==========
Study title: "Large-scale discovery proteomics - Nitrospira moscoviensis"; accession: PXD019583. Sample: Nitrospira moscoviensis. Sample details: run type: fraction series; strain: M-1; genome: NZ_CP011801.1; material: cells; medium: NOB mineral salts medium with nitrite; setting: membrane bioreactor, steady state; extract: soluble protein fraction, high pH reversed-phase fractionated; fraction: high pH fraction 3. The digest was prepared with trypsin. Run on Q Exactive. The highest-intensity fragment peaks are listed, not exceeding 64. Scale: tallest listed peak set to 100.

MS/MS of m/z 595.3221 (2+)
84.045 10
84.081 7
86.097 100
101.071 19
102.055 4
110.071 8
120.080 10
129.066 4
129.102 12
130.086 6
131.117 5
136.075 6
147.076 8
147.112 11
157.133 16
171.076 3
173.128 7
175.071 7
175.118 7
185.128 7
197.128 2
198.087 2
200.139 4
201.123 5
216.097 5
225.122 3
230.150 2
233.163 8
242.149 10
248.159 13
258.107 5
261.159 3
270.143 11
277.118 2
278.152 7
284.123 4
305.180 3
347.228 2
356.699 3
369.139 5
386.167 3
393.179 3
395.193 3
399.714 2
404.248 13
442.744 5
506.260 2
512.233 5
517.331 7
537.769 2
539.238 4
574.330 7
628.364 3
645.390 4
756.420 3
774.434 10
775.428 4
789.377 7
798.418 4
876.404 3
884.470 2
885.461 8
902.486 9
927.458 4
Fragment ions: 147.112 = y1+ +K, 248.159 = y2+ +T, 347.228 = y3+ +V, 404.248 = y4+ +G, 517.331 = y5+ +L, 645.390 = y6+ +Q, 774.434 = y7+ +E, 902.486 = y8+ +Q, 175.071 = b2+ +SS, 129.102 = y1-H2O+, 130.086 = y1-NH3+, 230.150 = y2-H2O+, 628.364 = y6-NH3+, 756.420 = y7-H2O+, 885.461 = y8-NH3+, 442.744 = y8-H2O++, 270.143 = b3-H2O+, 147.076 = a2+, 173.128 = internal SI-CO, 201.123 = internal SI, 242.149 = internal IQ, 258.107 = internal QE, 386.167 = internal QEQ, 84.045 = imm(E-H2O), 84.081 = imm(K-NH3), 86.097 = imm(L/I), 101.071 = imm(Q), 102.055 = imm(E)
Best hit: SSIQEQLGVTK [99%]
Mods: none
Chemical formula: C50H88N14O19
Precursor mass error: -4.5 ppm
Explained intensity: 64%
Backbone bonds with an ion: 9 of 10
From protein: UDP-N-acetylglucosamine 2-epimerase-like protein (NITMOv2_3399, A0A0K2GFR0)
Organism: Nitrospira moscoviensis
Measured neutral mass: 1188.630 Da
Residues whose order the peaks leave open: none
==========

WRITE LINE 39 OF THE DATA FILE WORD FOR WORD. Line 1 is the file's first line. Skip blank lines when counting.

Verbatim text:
305.180 3